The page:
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Which Way Does the Air Flow at Supersonic Speeds
April 22, 2019

In the quest for ever faster air travel, one formidable challenge has been the issue of deafening noise, a sonic boom, created when aircraft exceed the speed of sound, approximately 767 mph. Now, according to information provide by the University at Buffalo, an aerospace engineer is working to solve problems associated with exceeding the sound barrier.

The image above is a 3D computer simulation of air flowing over a hill creating turbulence at transonic speed. The ring-like features are eddies of air. Credit: James Chen / University at Buffalo.

“Imagine flying from New York City to Los Angeles in an hour. Imagine incredibly fast unmanned aerial vehicles providing more updated and nuanced information about Earth’s atmosphere, which could help us better predict deadly storms,” remarked James Chen, PhD, an aerospace engineer and assistant professor in the Department of Mechanical and Aerospace Engineering at the University at Buffalo’s School of Engineering and Applied Sciences.

As the corresponding author of a study, “First-order approximation to the Boltzmann–Curtiss equation for flows with local spin,” published in the Journal of Engineering Mathematics, Dr. Chen’s work pertains to Austrian physicist Ludwig Boltzmann’s classical kinetic theory, which uses the motion of gas molecules to explain everyday phenomena, such as temperature and pressure.

Funded by the U.S. Air Force’s Young Investigator Program, which supports engineers and scientists who show exceptional ability and promise for conducting basic research, Dr. Chen’s research extends classical kinetic theory into high-speed aerodynamics, including hypersonic speed, which begins at 3,836 mph or about five times the speed of sound. The new study and others by Dr. Chen attempt to solve long-standing problems associated with high-speed aerodynamics.

“Reduction of the notorious sonic boom is a just a start. In supersonic flight, we must now answer the last unresolved problem in classical physics: turbulence,” noted Dr. Chen. “There is so much we don’t know about the airflow when you reach hypersonic speeds. For example, eddies form around the aircraft creating turbulence that affect how aircraft maneuver through the atmosphere,” he explained.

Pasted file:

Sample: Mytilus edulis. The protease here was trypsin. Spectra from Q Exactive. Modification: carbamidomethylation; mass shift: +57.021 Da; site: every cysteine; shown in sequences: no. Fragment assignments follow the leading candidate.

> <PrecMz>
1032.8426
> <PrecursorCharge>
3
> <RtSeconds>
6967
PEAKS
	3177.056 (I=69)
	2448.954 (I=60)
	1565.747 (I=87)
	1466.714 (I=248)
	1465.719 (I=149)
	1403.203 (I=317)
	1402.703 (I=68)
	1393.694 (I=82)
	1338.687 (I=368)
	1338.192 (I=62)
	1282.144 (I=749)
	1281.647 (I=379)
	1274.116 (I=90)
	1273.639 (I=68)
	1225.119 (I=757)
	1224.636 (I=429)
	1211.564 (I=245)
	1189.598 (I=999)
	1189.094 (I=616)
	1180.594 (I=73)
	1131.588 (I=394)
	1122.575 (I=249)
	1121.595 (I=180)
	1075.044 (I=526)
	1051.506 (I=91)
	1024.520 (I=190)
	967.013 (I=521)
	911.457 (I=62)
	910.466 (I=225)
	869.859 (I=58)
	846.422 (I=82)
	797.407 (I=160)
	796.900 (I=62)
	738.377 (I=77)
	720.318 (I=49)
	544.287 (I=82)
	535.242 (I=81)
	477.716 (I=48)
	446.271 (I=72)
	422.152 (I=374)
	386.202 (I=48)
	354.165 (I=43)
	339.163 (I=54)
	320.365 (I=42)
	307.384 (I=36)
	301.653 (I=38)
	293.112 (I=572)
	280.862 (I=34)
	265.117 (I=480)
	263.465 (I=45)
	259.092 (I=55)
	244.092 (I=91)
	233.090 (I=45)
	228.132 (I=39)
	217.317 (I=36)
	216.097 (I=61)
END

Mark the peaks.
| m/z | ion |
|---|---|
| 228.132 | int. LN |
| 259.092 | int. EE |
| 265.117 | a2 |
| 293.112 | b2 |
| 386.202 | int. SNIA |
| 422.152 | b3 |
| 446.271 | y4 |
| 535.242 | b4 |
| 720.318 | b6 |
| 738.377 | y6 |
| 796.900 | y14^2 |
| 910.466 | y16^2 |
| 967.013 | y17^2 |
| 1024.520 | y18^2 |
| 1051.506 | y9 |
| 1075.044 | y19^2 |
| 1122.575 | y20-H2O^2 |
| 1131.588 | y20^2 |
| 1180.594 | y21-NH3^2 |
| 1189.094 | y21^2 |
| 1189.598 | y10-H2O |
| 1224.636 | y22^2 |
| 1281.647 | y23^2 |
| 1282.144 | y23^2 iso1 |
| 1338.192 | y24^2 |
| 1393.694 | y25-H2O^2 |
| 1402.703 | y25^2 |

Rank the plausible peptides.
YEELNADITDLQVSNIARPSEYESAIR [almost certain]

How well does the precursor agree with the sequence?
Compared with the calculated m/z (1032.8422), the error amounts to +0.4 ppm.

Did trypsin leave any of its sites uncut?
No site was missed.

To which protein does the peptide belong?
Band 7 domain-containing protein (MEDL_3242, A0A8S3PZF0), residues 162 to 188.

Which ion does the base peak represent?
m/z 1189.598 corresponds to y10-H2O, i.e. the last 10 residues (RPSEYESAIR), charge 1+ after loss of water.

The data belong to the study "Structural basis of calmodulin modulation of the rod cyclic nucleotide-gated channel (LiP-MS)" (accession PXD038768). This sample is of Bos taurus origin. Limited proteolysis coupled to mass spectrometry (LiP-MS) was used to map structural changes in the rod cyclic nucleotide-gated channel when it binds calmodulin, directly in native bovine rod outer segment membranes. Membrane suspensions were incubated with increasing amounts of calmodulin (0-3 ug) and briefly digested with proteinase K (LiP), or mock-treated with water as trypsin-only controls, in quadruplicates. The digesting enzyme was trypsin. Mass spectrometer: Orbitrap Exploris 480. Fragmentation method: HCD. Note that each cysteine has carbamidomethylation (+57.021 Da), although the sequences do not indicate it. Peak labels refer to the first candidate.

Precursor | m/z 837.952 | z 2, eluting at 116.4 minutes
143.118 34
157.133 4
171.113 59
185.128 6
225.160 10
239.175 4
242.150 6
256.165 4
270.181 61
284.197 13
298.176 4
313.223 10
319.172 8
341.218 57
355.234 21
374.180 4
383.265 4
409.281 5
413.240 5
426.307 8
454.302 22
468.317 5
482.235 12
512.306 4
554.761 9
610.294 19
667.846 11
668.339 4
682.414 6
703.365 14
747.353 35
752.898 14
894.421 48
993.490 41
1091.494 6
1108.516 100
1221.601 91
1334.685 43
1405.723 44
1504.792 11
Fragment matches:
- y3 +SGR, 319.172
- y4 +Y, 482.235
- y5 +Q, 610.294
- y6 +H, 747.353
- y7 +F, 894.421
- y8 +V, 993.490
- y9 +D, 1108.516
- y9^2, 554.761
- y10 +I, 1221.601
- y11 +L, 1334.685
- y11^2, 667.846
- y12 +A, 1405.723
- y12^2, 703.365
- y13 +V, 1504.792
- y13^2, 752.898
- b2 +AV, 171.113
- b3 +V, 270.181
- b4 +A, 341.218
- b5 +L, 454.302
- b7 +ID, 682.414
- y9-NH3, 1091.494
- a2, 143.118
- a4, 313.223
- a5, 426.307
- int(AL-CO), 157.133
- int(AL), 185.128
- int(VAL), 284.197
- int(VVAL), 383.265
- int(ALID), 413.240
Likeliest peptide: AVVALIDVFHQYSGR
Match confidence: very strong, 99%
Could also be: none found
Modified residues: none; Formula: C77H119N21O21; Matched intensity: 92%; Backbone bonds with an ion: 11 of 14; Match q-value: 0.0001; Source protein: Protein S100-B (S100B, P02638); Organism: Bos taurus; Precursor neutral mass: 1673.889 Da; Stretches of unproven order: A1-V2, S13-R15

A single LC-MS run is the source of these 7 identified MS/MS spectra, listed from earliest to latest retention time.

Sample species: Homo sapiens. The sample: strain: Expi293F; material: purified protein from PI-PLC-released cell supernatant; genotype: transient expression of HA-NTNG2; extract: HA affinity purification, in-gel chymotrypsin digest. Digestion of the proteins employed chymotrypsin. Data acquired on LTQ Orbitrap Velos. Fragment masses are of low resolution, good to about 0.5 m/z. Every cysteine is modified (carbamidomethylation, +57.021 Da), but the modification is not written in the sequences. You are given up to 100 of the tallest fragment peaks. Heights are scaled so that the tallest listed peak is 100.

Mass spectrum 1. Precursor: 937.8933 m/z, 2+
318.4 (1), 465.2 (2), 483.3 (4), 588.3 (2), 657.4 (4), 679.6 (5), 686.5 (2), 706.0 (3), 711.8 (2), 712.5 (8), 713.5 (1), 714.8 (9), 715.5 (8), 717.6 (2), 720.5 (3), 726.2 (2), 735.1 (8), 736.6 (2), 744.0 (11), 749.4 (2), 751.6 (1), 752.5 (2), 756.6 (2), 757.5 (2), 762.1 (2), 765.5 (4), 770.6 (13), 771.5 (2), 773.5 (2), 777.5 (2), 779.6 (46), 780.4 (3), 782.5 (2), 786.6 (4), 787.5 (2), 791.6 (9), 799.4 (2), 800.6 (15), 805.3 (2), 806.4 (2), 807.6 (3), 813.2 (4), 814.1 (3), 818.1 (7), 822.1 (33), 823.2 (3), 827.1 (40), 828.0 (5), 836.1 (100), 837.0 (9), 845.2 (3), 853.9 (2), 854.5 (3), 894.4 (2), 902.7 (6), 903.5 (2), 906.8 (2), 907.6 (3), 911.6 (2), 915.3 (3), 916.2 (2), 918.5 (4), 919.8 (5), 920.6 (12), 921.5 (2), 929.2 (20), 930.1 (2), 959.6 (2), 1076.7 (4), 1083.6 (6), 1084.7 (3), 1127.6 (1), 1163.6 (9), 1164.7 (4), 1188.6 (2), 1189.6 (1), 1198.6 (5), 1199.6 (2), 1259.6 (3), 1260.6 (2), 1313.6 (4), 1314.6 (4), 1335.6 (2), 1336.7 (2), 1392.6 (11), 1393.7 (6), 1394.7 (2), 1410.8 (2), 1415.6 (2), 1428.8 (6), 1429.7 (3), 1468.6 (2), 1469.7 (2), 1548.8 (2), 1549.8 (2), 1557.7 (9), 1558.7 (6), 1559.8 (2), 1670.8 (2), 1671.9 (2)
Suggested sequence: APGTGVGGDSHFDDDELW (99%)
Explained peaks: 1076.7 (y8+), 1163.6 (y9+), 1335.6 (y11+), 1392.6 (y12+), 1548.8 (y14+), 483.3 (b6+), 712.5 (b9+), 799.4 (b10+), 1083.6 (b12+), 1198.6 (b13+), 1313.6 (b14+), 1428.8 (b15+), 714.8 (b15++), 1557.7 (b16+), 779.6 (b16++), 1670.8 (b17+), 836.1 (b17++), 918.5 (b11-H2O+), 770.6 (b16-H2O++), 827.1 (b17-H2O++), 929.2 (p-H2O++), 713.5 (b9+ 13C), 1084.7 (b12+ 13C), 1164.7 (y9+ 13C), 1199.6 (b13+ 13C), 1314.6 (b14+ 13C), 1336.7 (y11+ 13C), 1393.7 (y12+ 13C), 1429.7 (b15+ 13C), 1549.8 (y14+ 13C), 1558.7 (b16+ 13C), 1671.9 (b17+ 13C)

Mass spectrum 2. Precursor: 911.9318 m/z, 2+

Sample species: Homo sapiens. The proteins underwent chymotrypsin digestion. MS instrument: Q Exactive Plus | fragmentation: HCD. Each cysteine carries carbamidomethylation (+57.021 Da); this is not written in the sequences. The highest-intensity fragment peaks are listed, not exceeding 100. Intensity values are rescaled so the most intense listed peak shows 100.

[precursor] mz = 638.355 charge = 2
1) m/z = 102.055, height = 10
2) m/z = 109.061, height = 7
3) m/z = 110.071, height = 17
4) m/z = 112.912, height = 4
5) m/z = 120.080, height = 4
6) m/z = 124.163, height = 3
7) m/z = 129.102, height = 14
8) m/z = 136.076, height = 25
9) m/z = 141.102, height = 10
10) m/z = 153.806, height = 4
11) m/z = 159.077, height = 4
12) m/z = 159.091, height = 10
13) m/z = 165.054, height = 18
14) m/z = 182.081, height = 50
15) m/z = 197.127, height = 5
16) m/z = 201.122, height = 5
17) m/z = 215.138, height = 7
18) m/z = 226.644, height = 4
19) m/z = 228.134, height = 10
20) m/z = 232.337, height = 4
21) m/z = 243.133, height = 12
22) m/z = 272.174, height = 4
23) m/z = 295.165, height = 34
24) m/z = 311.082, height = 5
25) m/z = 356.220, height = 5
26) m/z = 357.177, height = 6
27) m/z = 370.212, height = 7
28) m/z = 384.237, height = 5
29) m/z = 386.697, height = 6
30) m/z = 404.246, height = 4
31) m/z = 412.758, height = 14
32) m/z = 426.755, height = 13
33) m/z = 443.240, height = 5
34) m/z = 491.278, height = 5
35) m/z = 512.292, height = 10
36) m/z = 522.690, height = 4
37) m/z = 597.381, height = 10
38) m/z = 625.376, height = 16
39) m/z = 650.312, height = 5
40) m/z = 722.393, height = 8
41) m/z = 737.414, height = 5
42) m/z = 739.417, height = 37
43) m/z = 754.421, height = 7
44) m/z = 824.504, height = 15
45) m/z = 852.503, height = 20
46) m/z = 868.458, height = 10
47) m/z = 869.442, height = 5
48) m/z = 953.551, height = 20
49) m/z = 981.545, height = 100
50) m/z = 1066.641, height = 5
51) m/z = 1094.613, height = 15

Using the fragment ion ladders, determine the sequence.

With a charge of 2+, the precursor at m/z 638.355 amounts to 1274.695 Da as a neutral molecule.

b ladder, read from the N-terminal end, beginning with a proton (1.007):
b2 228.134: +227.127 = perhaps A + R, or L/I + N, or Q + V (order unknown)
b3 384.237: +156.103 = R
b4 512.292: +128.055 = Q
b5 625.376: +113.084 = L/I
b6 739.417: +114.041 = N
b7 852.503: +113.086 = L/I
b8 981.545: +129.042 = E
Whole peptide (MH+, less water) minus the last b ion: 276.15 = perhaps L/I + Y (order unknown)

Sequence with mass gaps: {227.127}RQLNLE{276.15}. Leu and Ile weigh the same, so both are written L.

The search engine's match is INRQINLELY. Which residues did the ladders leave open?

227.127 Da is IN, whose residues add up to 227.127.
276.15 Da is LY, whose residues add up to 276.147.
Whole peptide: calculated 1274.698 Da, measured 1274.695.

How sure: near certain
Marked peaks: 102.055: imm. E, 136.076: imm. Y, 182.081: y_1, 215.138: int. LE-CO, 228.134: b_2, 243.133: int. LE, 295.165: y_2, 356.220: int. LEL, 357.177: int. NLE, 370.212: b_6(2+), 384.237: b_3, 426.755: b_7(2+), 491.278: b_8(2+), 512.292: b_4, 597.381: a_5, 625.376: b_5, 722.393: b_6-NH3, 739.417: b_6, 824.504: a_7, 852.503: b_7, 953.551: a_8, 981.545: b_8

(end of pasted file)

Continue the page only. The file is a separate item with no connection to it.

In an effort to solve these complex problems, researchers have historically used wind tunnels. While effective, the inhibiting factors has been that these labs can be expensive to operate and maintain. Consequently, many researchers, including Dr. Chen, have pivoted toward direct numerical simulations (DNS).

“DNS with high-performance computing can help resolve turbulence problems. But the equations we have used, based upon the work of Navier [Claude-Louis Navier] and Stokes [George Gabriel Stokes], are essentially invalid at supersonic and hypersonic speeds,” noted Dr. Chen.

As detailed in his Journal of Engineering Mathematics paper, Dr. Chen’s research centers on morphing continuum theory (MCT), which is based on the fields of mechanics and kinetic theory. MCT aims to provide researchers with computationally friendly equations and a theory to address problems with hypersonic turbulence.

Ultimately, the work could lead to advancements into how supersonic and hypersonic aircraft are designed, everything from the vehicle’s shape to what materials it is made of. According to Dr. Chen, the goal is a new class of aircraft which are faster, quieter, safer, and less expensive to operate.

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